Marthe Jocelyn is the winner of the Vicky Metcalf Award given annually to a Canadian author for a body of work that is inspirational to Canadian youth; Jocelyn won this prestigious prize sponsored by the Writers’ Trust of Canada in 2009. I was unaware of her immense influence in children’s literature until I reviewed her recent nonfiction work for the journal VOYA (Voices of Youth Advocates) this year. Scribbling Women: True Tales from Astonishing Lives (2011) not only introduced me to currently obscure (for the most part), but important in their time, female writers, but also acquainted me with a unique voice in young adult literature. Jocelyn offers a catalogue of children’s books and also has a growing list of fiction and nonfiction for teens. After contacting her and expressing my interest in an interview, we began a productive email chat. I trust that American readers will discover the charm and complexity of subject matter Jocelyn chose for her YA (young adult) books.
JAH: You have been writing for a long time and won a major award in Canada for your body of work. Tell our readers about that award and its importance in Canadian children’s books.
MJ: The Vicky Metcalf Award is an annual prize “given to the author of a body of work in children’s literature that, in the opinion of the judges, demonstrates the highest literary standards.” In other words, a Big Fat Honour, not to mention a lovely purse of $20,000, bestowed as part of the Writer’s Trust Awards.
JAH: I am pretty impressed with that. You originally wrote for children, right? Did the transition to young adult literature grow out of that or did it just kind of happen?
MJ: I don’t think of myself as having made a transition, because I still write for children as well as for teenagers. Some of my characters got older along with my daughters, but my daughters are now in their twenties and I am (happily) stuck in adolescence. I also continue to publish board books, picturebooks, and middle grade novels.
JAH: Readers might want to know a little about how you write. Is the process different for nonfiction than for fiction?
MJ: Jumping into a new work of fiction is often an exuberant time—from a few days to a few weeks. I like to crash-write a first draft and then start over. For me, it is much easier to revise than to write, so if the initial writing can happen without too much pondering, then I have a heap of material to pick away at. With nonfiction, the first glorious weeks are spent greedily reading, with a little note-taking on the side. Once I know the general parameters of the book I imagine I’ll write, then the agony begins.
JAH: Are you a full-time writer?
MJ: Yes, I’m a full-time writer, which I would not recommend to anyone hoping to make a living. I try to teach or speak to make ends meet, but mostly I write or read or think or make pictures all day long. Nice, eh?
JAH: I agree. That does sound like a pleasant way to live. What prompted you to become a writer?
MJ: When my older daughter was nine, I had an idea about a ten-year-old girl who becomes invisible in New York City, and I just started to write it down, a litany of adventures in our downtown neighborhood.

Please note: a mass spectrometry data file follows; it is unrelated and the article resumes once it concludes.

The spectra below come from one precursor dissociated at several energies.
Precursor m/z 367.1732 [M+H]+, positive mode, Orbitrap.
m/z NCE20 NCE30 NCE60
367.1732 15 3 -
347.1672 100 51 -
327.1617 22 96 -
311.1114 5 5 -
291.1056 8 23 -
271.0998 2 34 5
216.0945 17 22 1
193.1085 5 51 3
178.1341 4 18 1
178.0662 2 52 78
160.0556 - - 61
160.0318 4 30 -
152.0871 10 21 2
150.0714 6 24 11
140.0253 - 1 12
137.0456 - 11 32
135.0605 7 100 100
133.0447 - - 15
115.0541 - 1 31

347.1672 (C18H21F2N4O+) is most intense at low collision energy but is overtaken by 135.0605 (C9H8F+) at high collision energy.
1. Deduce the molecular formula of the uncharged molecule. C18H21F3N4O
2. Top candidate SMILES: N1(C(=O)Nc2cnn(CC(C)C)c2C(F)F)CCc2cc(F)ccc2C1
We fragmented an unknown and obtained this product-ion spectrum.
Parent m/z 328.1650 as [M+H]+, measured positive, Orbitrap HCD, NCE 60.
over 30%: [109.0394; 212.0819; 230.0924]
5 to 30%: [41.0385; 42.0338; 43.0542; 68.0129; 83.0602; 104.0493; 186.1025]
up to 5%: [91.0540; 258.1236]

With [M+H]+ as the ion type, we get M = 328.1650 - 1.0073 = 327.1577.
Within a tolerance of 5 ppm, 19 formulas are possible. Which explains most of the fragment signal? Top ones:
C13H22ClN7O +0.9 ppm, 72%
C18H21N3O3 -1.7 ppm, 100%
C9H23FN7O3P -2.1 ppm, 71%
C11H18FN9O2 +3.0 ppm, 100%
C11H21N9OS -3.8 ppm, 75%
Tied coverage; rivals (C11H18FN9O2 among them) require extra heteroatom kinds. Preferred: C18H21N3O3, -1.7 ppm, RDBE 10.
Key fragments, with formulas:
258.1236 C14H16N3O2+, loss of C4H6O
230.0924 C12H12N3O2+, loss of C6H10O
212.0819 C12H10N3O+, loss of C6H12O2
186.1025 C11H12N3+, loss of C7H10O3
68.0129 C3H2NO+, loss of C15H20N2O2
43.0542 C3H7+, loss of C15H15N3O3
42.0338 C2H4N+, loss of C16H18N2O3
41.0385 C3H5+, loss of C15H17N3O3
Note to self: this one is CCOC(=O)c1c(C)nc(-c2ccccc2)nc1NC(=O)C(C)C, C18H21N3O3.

I took a writing class, then finished the book and began to write others. I had my own little business, designing and making toys and children’s clothing, but after four or five books, the writing took over.
JAH: As mentioned earlier, I discovered your work when I reviewed Scribbling Women for VOYA , which is primarily aimed at librarians and educators. I was fascinated by the women you selected and the painstaking research you did for the book. Would you discuss how you came up with the idea for the book, how you selected the women, how you researched them, and finally, why that title?
MJ: As I mention in the introduction to Scribbling Women , the seed was planted while I did research for my previous nonfiction book, called A Home for Foundlings . While writing that, I came across the letters of Lady Mary Wortley Montagu, wife to the British ambassador in Turkey in 1717. One particular letter, written to a friend in England, changed the course of medical history with its clear description of the method used by the Turks to inoculate their children against smallpox. Lady Mary’s brother had died of this illness; she herself had survived, but was severely scarred. The epidemic in England was killing one person in six, including hundreds of children. Impressed with the extraordinary success of the Turkish method, Lady Mary petitioned the queen until inoculation was tried and eventually adopted.
I wondered, as I read that letter, what other observations were casually, or intentionally, noted through the centuries by writers who were women, and therefore more likely to be ignored. Of course I discovered dozens and dozens, and left undiscovered thousands more. I could write volume after volume and never be done. So choosing only eleven subjects was a challenge. The publishing schedule helped with that, forcing a cut-off date. The final list includes the women (and one child) who lingered in my brain and vibrated with kid-appeal, as well as showcasing writing that would be meaningful to a young reader. Lady Mary, for instance, was eventually cut, despite her thousands of pages of letters, because the style and context required too much extra discussion. The interpretation of the texts is the behind-the-scenes aspect of these stories—trying to keep the narrative flowing while encapsulating the history of whale-hunting, for instance, or synopsizing the war in Vietnam in two paragraphs.